“You can use the Global Network to customize your own curriculum,” explained Camino de Paz, managing director of global programs at Yale SOM. “This experience is not only about the coursework, but also about the expertise in a region and being on the ground and being able to take full advantage of it. If a student has an idea, we’re more than happy to meet with them and see if we can make it happen.”

Learn more about this unique opportunity on the Yale SOM News page.

Dartmouth Tuck Thrives in Energy

Dartmouth Tuck MBA students have found themselves on the cutting edge of the booming $6 trillion energy sector. According to April Salas, executive director of Tuck’s Revers Center for Energy, “There’s no better time to take part in the business transformation of energy.”

The Revers Center is just one example of how Tuck prepares its MBA students for a challenging career in energy. There are a number of opportunities for students to delve into energy, including the Tesla Case Competition; a mentorship program that pairs students with Tuck alumni who are leaders in energy; and the new Arthur L. Irving Institute for Energy and Society at Dartmouth.

To read stories of Tuck alumni working in energy and to discover more about opportunities for MBA students, read Tuck’s Energy Boom.

UCLA Anderson Alumnae Get Help Re-Launching Their Careers

Many people need reprieves from the working world at one time or another, but women looking to re-launch their careers after time out from the workforce can meet challenges. UCLA Anderson’s Office of Alumni Relations (OAR) seeks to change that for alumnae with its new Career Re-LAUNCH initiative. Inspired by two alumnae with first-hand experience taking time away from work, the program helps women explore opportunities to start their career again after a prolonged absence from the workforce.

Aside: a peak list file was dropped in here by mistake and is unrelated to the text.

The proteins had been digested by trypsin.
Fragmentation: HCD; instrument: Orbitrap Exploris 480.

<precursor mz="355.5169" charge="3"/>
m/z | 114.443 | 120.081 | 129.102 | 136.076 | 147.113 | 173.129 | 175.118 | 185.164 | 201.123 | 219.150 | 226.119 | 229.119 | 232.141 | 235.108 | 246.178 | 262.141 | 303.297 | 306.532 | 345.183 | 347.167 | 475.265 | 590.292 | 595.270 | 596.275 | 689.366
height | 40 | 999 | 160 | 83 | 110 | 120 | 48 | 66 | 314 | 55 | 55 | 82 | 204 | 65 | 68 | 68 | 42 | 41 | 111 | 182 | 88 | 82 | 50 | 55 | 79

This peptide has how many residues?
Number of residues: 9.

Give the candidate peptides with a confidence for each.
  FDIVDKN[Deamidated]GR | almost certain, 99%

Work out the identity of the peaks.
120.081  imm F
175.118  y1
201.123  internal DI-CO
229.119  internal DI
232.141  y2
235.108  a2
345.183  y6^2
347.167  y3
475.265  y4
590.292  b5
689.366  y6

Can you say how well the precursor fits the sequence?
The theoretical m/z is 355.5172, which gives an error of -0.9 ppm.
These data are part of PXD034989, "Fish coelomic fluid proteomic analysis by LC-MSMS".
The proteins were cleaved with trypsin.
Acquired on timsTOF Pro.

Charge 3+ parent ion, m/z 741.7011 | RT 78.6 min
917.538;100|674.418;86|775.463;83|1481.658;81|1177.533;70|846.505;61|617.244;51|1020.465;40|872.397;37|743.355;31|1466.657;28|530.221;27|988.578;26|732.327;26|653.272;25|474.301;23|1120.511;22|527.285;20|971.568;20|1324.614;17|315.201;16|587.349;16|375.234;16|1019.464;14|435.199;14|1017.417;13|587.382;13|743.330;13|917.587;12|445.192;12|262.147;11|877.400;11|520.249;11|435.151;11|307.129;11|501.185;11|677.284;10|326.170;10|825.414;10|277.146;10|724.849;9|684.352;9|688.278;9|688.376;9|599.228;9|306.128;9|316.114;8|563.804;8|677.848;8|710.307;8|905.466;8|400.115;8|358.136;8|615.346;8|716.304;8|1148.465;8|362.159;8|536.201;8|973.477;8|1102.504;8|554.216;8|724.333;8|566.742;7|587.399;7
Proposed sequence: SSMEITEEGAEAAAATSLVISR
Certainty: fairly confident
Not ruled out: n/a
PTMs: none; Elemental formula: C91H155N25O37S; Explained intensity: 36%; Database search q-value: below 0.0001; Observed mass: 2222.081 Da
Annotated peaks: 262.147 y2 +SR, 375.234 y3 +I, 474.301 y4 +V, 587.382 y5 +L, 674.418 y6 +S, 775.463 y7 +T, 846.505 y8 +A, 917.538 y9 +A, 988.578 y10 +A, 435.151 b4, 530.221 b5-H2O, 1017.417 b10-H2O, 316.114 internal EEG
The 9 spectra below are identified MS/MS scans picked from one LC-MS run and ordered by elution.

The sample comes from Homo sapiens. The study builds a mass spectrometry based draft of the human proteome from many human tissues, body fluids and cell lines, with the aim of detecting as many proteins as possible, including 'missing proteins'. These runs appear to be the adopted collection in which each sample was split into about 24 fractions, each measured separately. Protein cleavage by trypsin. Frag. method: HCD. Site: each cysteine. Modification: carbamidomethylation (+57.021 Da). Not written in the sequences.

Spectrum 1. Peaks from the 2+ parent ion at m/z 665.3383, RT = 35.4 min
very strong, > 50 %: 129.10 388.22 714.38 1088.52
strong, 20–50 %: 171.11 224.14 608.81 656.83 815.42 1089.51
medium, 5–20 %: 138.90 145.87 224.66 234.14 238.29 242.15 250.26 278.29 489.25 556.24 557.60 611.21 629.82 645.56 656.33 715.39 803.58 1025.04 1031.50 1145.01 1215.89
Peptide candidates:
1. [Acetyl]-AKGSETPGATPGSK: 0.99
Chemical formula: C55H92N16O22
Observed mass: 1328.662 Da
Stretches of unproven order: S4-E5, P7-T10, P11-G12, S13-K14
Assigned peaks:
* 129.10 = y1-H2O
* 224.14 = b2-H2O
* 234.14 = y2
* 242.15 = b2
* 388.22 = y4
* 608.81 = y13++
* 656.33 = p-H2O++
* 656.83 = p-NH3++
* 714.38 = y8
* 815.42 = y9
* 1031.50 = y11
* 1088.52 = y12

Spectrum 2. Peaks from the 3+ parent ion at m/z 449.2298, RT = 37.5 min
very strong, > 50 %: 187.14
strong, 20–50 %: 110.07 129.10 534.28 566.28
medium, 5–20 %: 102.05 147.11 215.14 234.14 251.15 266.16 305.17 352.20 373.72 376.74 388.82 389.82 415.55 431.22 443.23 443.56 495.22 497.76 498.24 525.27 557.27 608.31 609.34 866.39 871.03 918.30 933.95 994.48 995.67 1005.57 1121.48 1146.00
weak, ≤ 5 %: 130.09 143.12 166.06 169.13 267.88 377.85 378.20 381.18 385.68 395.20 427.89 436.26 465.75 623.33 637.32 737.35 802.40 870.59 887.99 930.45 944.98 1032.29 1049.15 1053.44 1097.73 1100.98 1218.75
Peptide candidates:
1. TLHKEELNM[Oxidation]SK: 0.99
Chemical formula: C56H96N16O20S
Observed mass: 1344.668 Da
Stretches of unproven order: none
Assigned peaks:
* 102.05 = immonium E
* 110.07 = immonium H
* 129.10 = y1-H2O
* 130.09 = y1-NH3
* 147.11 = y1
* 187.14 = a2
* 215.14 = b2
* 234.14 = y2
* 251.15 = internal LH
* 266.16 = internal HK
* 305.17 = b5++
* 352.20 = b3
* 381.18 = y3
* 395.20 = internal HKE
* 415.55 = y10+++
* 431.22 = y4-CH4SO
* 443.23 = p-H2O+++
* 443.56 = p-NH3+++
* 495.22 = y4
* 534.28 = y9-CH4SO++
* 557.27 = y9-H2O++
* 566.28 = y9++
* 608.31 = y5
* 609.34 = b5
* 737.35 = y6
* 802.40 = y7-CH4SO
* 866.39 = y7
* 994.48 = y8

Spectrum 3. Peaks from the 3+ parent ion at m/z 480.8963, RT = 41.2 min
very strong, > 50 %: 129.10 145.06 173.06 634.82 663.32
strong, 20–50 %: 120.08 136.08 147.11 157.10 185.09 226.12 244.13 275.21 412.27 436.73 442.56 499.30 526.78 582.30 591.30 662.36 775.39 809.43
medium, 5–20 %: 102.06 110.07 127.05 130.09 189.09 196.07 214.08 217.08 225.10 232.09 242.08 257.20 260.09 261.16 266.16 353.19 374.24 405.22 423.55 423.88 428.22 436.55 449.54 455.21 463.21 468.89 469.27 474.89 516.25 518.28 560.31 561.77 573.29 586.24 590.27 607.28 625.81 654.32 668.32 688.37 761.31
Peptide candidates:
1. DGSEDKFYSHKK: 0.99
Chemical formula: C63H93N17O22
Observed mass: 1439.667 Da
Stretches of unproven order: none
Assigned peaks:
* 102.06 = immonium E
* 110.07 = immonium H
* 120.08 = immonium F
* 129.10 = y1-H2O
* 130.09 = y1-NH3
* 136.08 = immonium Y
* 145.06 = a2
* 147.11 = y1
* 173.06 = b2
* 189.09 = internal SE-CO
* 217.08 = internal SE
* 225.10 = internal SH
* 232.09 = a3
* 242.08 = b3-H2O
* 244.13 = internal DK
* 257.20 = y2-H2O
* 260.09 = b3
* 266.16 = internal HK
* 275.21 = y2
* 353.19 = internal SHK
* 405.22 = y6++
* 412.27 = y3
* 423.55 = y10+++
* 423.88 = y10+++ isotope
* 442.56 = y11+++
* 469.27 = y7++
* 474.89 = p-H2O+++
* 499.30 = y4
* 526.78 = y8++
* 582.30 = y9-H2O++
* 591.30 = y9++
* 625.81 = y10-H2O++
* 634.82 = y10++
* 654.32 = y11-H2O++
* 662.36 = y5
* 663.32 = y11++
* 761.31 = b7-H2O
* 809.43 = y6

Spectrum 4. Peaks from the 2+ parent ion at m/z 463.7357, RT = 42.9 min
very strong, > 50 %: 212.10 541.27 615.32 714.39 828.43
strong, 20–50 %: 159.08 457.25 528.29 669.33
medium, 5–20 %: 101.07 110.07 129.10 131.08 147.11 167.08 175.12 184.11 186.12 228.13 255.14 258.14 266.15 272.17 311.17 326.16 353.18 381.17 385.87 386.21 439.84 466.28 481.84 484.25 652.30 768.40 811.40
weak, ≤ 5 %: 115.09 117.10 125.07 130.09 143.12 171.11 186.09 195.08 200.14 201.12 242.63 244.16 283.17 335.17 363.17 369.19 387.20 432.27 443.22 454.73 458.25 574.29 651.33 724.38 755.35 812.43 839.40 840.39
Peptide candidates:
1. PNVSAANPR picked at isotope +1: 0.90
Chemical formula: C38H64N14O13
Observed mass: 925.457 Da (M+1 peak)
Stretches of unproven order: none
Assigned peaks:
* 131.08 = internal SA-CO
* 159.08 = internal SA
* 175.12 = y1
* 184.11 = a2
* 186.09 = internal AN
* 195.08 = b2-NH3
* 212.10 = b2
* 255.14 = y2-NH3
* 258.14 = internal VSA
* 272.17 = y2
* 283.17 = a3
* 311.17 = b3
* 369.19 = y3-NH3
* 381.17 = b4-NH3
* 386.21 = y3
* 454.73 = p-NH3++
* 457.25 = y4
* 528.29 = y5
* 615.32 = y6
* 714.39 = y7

Women who participate in the program will receive guidance, training, and resources to help their career re-entry efforts. The 25 women who already have taken part have benefited from group coaching and sessions on resumes, interviewing, narrative workshops, and networking. Find out more on the UCLA Anderson Blog. 

Kellogg and Booth Help Fuel the Chicago Startup Scene

Chicago hasn’t always been a haven for tech startups. In fact, 10 years ago the city’s entrepreneurial scene was almost non-existent. But today Chicago is a consistent leader in venture capital returns thanks in no small part to Northwestern University’s Kellogg School of Management and the University of Chicago’s Booth School of Business. Not only do these universities employ around 2,4000 STEM postdoctoral researchers who apply their talent to the Chicago ecosystem, but together they are also the fourth largest producer of MBAs in the country.

The impact on the Chicago community extends beyond talent incubation. These schools are also known for constantly churning out high-value companies. Kellogg ventures include 4C Insights, which raised $26 million, and Aptinyx, which raised $65 million. And Chicago Booth helped incubate GrubHub, which went public in 2014, and BrainTree, which sold to PayPal for $800 million.

Discover how Booth and Kellogg continue to impact the Chicago startup scene in the full article on Forbes.

Kelly Vo
Kelly Vo is a writer who specializes in covering MBA programs, digital marketing, and topics related to personal development. She has been working in the MBA space for the past four years in research, interview, and writing roles.